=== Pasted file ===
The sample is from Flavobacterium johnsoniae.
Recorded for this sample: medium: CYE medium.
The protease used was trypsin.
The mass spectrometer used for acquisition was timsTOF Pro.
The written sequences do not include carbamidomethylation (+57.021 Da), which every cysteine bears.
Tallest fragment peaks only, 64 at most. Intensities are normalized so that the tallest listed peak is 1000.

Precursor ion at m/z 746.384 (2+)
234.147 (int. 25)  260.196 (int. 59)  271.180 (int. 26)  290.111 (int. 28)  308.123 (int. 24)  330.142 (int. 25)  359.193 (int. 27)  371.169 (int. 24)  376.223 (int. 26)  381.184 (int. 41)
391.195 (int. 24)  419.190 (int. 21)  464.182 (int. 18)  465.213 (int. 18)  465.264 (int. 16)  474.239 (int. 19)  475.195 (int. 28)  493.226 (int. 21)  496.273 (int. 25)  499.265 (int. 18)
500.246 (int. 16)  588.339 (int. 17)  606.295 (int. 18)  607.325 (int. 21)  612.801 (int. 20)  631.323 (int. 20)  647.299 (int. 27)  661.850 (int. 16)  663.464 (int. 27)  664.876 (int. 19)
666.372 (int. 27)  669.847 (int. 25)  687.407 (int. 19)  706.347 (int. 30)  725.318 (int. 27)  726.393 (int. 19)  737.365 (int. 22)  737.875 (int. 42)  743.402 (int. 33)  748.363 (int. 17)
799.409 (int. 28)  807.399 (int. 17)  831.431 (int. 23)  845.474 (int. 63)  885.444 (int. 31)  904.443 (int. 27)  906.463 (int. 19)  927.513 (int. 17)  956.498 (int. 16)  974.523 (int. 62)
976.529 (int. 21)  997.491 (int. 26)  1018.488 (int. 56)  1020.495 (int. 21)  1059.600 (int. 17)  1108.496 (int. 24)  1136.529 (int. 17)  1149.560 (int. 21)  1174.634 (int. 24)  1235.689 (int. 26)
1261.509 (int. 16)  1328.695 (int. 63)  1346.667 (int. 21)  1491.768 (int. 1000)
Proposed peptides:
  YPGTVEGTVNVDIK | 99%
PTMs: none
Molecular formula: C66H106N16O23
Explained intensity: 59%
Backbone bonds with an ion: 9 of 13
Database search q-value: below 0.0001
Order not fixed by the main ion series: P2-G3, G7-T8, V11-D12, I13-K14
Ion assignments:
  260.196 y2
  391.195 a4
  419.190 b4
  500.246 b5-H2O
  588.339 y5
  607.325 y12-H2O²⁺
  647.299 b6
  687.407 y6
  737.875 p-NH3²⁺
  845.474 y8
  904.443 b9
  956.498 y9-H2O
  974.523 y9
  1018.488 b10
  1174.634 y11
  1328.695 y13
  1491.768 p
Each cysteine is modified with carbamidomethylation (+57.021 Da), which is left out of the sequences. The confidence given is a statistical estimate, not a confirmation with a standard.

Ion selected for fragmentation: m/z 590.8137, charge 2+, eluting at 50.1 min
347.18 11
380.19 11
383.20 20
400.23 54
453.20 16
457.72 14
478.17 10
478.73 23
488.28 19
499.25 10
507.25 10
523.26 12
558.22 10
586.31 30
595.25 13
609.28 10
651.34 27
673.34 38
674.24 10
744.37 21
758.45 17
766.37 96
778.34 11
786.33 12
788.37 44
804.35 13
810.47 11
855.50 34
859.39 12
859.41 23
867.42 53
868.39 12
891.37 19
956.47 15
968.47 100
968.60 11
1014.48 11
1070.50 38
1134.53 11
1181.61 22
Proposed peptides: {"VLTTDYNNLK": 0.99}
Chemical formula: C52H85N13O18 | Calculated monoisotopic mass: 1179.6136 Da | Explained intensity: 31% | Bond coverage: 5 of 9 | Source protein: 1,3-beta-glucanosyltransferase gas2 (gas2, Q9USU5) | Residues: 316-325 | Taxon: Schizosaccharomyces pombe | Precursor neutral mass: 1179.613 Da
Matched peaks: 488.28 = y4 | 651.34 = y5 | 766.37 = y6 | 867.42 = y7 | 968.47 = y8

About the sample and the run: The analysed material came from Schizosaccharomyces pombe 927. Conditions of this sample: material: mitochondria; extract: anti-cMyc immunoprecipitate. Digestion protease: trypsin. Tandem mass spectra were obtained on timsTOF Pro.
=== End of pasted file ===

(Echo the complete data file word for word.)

The sample is from Flavobacterium johnsoniae.
Recorded for this sample: medium: CYE medium.
The protease used was trypsin.
The mass spectrometer used for acquisition was timsTOF Pro.
The written sequences do not include carbamidomethylation (+57.021 Da), which every cysteine bears.
Tallest fragment peaks only, 64 at most. Intensities are normalized so that the tallest listed peak is 1000.

Precursor ion at m/z 746.384 (2+)
234.147 (int. 25)  260.196 (int. 59)  271.180 (int. 26)  290.111 (int. 28)  308.123 (int. 24)  330.142 (int. 25)  359.193 (int. 27)  371.169 (int. 24)  376.223 (int. 26)  381.184 (int. 41)
391.195 (int. 24)  419.190 (int. 21)  464.182 (int. 18)  465.213 (int. 18)  465.264 (int. 16)  474.239 (int. 19)  475.195 (int. 28)  493.226 (int. 21)  496.273 (int. 25)  499.265 (int. 18)
500.246 (int. 16)  588.339 (int. 17)  606.295 (int. 18)  607.325 (int. 21)  612.801 (int. 20)  631.323 (int. 20)  647.299 (int. 27)  661.850 (int. 16)  663.464 (int. 27)  664.876 (int. 19)
666.372 (int. 27)  669.847 (int. 25)  687.407 (int. 19)  706.347 (int. 30)  725.318 (int. 27)  726.393 (int. 19)  737.365 (int. 22)  737.875 (int. 42)  743.402 (int. 33)  748.363 (int. 17)
799.409 (int. 28)  807.399 (int. 17)  831.431 (int. 23)  845.474 (int. 63)  885.444 (int. 31)  904.443 (int. 27)  906.463 (int. 19)  927.513 (int. 17)  956.498 (int. 16)  974.523 (int. 62)
976.529 (int. 21)  997.491 (int. 26)  1018.488 (int. 56)  1020.495 (int. 21)  1059.600 (int. 17)  1108.496 (int. 24)  1136.529 (int. 17)  1149.560 (int. 21)  1174.634 (int. 24)  1235.689 (int. 26)
1261.509 (int. 16)  1328.695 (int. 63)  1346.667 (int. 21)  1491.768 (int. 1000)
Proposed peptides:
  YPGTVEGTVNVDIK | 99%
PTMs: none
Molecular formula: C66H106N16O23
Explained intensity: 59%
Backbone bonds with an ion: 9 of 13
Database search q-value: below 0.0001
Order not fixed by the main ion series: P2-G3, G7-T8, V11-D12, I13-K14
Ion assignments:
  260.196 y2
  391.195 a4
  419.190 b4
  500.246 b5-H2O
  588.339 y5
  607.325 y12-H2O²⁺
  647.299 b6
  687.407 y6
  737.875 p-NH3²⁺
  845.474 y8
  904.443 b9
  956.498 y9-H2O
  974.523 y9
  1018.488 b10
  1174.634 y11
  1328.695 y13
  1491.768 p
Each cysteine is modified with carbamidomethylation (+57.021 Da), which is left out of the sequences. The confidence given is a statistical estimate, not a confirmation with a standard.

Ion selected for fragmentation: m/z 590.8137, charge 2+, eluting at 50.1 min
347.18 11
380.19 11
383.20 20
400.23 54
453.20 16
457.72 14
478.17 10
478.73 23
488.28 19
499.25 10
507.25 10
523.26 12
558.22 10
586.31 30
595.25 13
609.28 10
651.34 27
673.34 38
674.24 10
744.37 21
758.45 17
766.37 96
778.34 11
786.33 12
788.37 44
804.35 13
810.47 11
855.50 34
859.39 12
859.41 23
867.42 53
868.39 12
891.37 19
956.47 15
968.47 100
968.60 11
1014.48 11
1070.50 38
1134.53 11
1181.61 22
Proposed peptides: {"VLTTDYNNLK": 0.99}
Chemical formula: C52H85N13O18 | Calculated monoisotopic mass: 1179.6136 Da | Explained intensity: 31% | Bond coverage: 5 of 9 | Source protein: 1,3-beta-glucanosyltransferase gas2 (gas2, Q9USU5) | Residues: 316-325 | Taxon: Schizosaccharomyces pombe | Precursor neutral mass: 1179.613 Da
Matched peaks: 488.28 = y4 | 651.34 = y5 | 766.37 = y6 | 867.42 = y7 | 968.47 = y8

About the sample and the run: The analysed material came from Schizosaccharomyces pombe 927. Conditions of this sample: material: mitochondria; extract: anti-cMyc immunoprecipitate. Digestion protease: trypsin. Tandem mass spectra were obtained on timsTOF Pro.